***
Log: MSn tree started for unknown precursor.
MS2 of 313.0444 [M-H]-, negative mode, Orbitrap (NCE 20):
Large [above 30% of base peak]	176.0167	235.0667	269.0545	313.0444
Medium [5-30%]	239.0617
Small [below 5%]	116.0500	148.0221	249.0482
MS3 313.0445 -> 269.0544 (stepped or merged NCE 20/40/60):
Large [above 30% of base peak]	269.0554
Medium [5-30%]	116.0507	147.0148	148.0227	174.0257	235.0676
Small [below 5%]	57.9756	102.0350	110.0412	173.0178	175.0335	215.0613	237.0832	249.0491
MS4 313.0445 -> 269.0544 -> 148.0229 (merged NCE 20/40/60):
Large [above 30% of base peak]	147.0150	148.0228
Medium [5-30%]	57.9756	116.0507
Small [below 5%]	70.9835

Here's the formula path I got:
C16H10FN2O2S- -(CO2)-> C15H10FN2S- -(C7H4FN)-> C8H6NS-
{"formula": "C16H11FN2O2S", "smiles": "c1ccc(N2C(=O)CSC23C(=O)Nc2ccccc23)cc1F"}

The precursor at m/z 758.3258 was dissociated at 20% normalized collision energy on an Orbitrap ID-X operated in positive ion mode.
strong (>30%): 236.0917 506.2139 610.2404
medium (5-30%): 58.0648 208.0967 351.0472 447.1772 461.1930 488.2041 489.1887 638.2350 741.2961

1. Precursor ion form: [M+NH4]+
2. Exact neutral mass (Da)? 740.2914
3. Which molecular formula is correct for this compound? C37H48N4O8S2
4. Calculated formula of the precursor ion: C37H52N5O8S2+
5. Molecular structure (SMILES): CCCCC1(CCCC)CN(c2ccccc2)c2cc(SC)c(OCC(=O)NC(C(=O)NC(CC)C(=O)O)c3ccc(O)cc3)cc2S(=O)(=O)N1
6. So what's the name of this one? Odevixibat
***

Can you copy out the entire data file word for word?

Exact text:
Log: MSn tree started for unknown precursor.
MS2 of 313.0444 [M-H]-, negative mode, Orbitrap (NCE 20):
Large [above 30% of base peak]	176.0167	235.0667	269.0545	313.0444
Medium [5-30%]	239.0617
Small [below 5%]	116.0500	148.0221	249.0482
MS3 313.0445 -> 269.0544 (stepped or merged NCE 20/40/60):
Large [above 30% of base peak]	269.0554
Medium [5-30%]	116.0507	147.0148	148.0227	174.0257	235.0676
Small [below 5%]	57.9756	102.0350	110.0412	173.0178	175.0335	215.0613	237.0832	249.0491
MS4 313.0445 -> 269.0544 -> 148.0229 (merged NCE 20/40/60):
Large [above 30% of base peak]	147.0150	148.0228
Medium [5-30%]	57.9756	116.0507
Small [below 5%]	70.9835

Here's the formula path I got:
C16H10FN2O2S- -(CO2)-> C15H10FN2S- -(C7H4FN)-> C8H6NS-
{"formula": "C16H11FN2O2S", "smiles": "c1ccc(N2C(=O)CSC23C(=O)Nc2ccccc23)cc1F"}

The precursor at m/z 758.3258 was dissociated at 20% normalized collision energy on an Orbitrap ID-X operated in positive ion mode.
strong (>30%): 236.0917 506.2139 610.2404
medium (5-30%): 58.0648 208.0967 351.0472 447.1772 461.1930 488.2041 489.1887 638.2350 741.2961

1. Precursor ion form: [M+NH4]+
2. Exact neutral mass (Da)? 740.2914
3. Which molecular formula is correct for this compound? C37H48N4O8S2
4. Calculated formula of the precursor ion: C37H52N5O8S2+
5. Molecular structure (SMILES): CCCCC1(CCCC)CN(c2ccccc2)c2cc(SC)c(OCC(=O)NC(C(=O)NC(CC)C(=O)O)c3ccc(O)cc3)cc2S(=O)(=O)N1
6. So what's the name of this one? Odevixibat